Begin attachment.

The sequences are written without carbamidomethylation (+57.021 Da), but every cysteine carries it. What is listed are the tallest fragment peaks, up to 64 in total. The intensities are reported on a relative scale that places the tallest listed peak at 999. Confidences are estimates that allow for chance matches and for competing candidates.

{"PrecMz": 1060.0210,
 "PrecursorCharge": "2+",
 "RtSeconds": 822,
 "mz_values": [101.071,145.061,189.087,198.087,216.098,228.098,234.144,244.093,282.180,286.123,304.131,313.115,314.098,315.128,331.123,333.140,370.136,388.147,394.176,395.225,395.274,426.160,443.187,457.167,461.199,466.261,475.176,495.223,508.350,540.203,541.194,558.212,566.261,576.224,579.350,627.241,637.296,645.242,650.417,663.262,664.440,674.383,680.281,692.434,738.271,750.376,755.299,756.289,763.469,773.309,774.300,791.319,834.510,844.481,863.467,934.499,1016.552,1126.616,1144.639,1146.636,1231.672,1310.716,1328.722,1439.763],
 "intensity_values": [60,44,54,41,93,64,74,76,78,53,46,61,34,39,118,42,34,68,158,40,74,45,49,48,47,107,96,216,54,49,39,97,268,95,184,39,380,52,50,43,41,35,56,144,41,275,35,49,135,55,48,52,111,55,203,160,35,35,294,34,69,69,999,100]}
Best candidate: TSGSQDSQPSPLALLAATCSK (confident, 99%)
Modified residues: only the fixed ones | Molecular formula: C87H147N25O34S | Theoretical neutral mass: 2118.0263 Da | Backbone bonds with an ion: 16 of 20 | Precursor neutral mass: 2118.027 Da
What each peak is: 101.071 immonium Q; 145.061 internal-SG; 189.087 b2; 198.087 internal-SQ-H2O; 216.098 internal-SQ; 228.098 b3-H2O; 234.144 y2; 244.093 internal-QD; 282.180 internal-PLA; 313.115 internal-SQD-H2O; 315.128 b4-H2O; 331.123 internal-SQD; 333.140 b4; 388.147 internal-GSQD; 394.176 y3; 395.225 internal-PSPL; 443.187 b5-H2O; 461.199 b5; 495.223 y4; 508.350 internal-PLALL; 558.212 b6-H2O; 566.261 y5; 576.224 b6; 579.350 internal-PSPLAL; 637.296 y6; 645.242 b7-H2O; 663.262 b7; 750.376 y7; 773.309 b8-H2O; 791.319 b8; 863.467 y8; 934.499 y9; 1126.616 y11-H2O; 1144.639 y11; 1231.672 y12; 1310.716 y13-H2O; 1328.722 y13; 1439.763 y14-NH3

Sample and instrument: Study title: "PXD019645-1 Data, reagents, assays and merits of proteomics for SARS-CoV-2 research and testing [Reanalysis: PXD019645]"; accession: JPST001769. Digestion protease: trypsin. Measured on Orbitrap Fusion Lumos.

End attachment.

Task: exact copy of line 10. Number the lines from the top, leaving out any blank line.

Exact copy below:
Sample and instrument: Study title: "PXD019645-1 Data, reagents, assays and merits of proteomics for SARS-CoV-2 research and testing [Reanalysis: PXD019645]"; accession: JPST001769. Digestion protease: trypsin. Measured on Orbitrap Fusion Lumos.